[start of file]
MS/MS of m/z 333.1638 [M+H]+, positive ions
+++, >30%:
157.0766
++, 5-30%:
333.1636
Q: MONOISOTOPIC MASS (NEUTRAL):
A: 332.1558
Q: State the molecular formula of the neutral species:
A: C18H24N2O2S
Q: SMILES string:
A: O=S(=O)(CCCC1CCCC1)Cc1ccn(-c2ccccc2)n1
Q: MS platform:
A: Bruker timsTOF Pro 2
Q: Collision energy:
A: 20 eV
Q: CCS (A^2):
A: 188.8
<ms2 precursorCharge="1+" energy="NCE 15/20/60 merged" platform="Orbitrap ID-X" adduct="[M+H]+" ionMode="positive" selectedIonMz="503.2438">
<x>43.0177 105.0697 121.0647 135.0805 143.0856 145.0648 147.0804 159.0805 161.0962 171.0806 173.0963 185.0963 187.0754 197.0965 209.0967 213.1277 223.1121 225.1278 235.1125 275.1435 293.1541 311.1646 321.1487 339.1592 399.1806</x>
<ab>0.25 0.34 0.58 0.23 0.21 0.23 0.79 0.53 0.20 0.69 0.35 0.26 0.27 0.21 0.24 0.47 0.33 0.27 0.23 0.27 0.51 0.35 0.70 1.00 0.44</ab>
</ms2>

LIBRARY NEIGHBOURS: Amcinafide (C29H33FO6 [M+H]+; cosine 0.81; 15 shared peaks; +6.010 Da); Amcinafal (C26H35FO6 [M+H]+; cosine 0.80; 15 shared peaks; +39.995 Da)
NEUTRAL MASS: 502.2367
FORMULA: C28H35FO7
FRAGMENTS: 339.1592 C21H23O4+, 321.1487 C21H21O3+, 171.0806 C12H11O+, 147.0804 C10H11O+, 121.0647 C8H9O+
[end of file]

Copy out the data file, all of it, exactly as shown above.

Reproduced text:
MS/MS of m/z 333.1638 [M+H]+, positive ions
+++, >30%:
157.0766
++, 5-30%:
333.1636
Q: MONOISOTOPIC MASS (NEUTRAL):
A: 332.1558
Q: State the molecular formula of the neutral species:
A: C18H24N2O2S
Q: SMILES string:
A: O=S(=O)(CCCC1CCCC1)Cc1ccn(-c2ccccc2)n1
Q: MS platform:
A: Bruker timsTOF Pro 2
Q: Collision energy:
A: 20 eV
Q: CCS (A^2):
A: 188.8
<ms2 precursorCharge="1+" energy="NCE 15/20/60 merged" platform="Orbitrap ID-X" adduct="[M+H]+" ionMode="positive" selectedIonMz="503.2438">
<x>43.0177 105.0697 121.0647 135.0805 143.0856 145.0648 147.0804 159.0805 161.0962 171.0806 173.0963 185.0963 187.0754 197.0965 209.0967 213.1277 223.1121 225.1278 235.1125 275.1435 293.1541 311.1646 321.1487 339.1592 399.1806</x>
<ab>0.25 0.34 0.58 0.23 0.21 0.23 0.79 0.53 0.20 0.69 0.35 0.26 0.27 0.21 0.24 0.47 0.33 0.27 0.23 0.27 0.51 0.35 0.70 1.00 0.44</ab>
</ms2>

LIBRARY NEIGHBOURS: Amcinafide (C29H33FO6 [M+H]+; cosine 0.81; 15 shared peaks; +6.010 Da); Amcinafal (C26H35FO6 [M+H]+; cosine 0.80; 15 shared peaks; +39.995 Da)
NEUTRAL MASS: 502.2367
FORMULA: C28H35FO7
FRAGMENTS: 339.1592 C21H23O4+, 321.1487 C21H21O3+, 171.0806 C12H11O+, 147.0804 C10H11O+, 121.0647 C8H9O+